SOME DAYS ARE simply meant to be lived in north Wisconsin.

One event that transpired this last weekend was one that is always about the most exciting and revered day of the year for me. That would be the opening day of duck season.

But before I get to that, I need to back up to a day earlier. That perfect north Wisconsin day, I put the Old Town in the water for perhaps the last time this year.

The purpose was to put some fish on the end of the line for my niece’s husband and her uncle on her mother’s side. Both young guys in my world, somewhere in the early 60s neighborhood — and yes, that is young in my world — were looking for a fun day of fishing.

I chose one of my favorite fishing-for-fun lakes where there is always lots of action to be had. It takes a little effort involving a couple hundred yards of carting the Old Town along a narrow lane to reach the lake, but as usual, the effort was worth it.

We fished the old-fashioned way, a simple time-tested way. Two rods were rigged with 1⁄32-ounce jigs, tipped with chunks of nightcrawler and suspended by small bobbers. The other had my favorite bass lure — a simple, but really effective thing — tied at the end of 4-pound test line. Not to give away any secrets, but that unrivaled bass catcher is called a Mimic Minnow.

I generally go through at least a dozen every summer. It usually takes quite a few bass to tear up the uniquely shaped tail of its plastic minnow body apart, but when I use it to catch northern pike, for which it is equally effective, the flippy-floppy tail usually goes missing after the second or third pike is caught.

It didn’t take long for all three rods to produce action. I started the ball rolling with a fantastic “trophy” largemouth which was all of 12 or 13 inches long.

After that, bass came in the boat with regularity. Most were considerably less than true trophies, but we did have decent ones of 14 to 17 inches. Nothing bigger, but all fun to catch.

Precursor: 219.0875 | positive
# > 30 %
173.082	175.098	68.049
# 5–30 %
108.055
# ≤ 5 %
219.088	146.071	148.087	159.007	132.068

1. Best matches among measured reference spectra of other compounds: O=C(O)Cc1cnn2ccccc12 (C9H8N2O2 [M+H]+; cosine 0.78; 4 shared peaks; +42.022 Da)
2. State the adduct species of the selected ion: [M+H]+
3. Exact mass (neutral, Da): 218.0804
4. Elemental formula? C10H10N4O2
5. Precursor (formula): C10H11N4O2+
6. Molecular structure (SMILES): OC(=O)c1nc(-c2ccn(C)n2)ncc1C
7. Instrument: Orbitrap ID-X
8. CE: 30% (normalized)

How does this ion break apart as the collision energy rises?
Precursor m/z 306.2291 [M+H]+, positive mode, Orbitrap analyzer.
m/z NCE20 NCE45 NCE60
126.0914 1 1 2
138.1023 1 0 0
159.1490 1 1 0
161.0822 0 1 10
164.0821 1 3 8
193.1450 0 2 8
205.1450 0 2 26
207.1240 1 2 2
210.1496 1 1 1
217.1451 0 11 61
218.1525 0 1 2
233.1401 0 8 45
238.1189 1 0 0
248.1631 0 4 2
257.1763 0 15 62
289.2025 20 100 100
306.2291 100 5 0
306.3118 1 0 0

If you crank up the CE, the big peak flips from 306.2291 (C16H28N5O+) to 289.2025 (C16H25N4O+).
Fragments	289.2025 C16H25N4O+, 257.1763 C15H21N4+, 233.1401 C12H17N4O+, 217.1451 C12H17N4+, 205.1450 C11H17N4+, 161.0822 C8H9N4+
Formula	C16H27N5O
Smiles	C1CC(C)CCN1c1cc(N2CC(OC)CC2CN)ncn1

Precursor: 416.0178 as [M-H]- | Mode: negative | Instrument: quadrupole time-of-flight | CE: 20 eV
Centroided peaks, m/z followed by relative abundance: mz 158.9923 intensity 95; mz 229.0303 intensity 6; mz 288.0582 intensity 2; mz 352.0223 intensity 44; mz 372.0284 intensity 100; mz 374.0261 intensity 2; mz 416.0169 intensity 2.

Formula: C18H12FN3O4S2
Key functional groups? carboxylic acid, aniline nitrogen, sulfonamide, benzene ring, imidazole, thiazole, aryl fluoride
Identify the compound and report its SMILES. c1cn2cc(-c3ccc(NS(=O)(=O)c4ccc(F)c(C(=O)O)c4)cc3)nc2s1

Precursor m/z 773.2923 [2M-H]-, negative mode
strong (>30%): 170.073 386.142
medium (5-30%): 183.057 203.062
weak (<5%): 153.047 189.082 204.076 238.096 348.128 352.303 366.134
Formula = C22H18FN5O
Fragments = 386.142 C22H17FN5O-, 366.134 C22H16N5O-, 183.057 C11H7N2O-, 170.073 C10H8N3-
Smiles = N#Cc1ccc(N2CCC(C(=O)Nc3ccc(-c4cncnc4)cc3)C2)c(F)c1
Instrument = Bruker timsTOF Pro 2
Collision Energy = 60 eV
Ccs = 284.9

We were not out to keep anything and we didn’t. While a couple of 6-inch bass elicited some guffaws, one of the antics in the boat provided the biggest laughs.

I don’t usually admit to even minor catastrophes while fishing, but we had a few. One went unmatched. In all my years of fishing, I have never had three lines hung up in shoreline brush and trees at the same time.

Mind you, in about 65 years of fishing, I have put my share of lures in such places. More than once, I’ve climbed trees to save a coveted lure that somehow exceeded the expected distance when I turned loose a cast. Just this summer, my son put a Rapala about 20 feet up in a maple which was too small to climb to make a save. As far as I know that lure is still there.

In our moment of collective infamy, we had all three lines tied up. Mr. Bill started things the way you are supposed to. He, in fact, had a nice 14-inch largemouth fighting him which, before it could be landed, had to be allowed some slack line while I maneuvered our craft to the brush to retrieve a cast by Mr. Tom which had sailed a bit too far.

Things would have remained in good order, save for my errant cast —  immediately thrown after Tom’s effort — which sailed farther into a bunch of alder branches than where Tom’s was hung up.

Backing the Old Town up to the brush, the boys worked on untangling and retrieving the two lines that were not attached to a fish. It took a lot of work and some words our moms would have washed our mouths out with soap for, but ultimately both lines were pulled free, jigs and bobbers still attached.

Turning to Bill’s fish, we found that it had descended into the basement, so to speak, and was totally tangled in roots and grass. Again, concerted efforts and choice words led to its capture and subsequent release.

When all was said and done, we figured a day on a secluded north Wisconsin lake which we had to ourselves, with fish cooperating, made it an afternoon about as good as it gets.

Now, as for the opening of duck season. It opened is about all you can say for it, based on my success rate. Still, without shooting a duck opening day, it was one to be remembered.

I stumbled on a pile of wood ducks on one backwoods small lake, passed up a couple of shots at hens and wound up with nothing as I finally flushed all of them out of there unscathed.

The next morning, accompanied by Uncle Hank, we hit the wood duck pond again, or at least we were going to until two of my cousins beat us to it.

They tallied a grand total of one woodie just before we got there. Uncle Hank and I struck out there, but he collected a nice drake woodie from another brush-lined pond later. I shot up some alder brush terribly bad and that was all I hit.

That said, there is — as you read this — much going on at my little white house on the prairie in North Dakota where I am fishing for a couple of days before duck season opens in that state Saturday.

Heaven on Earth awaits me.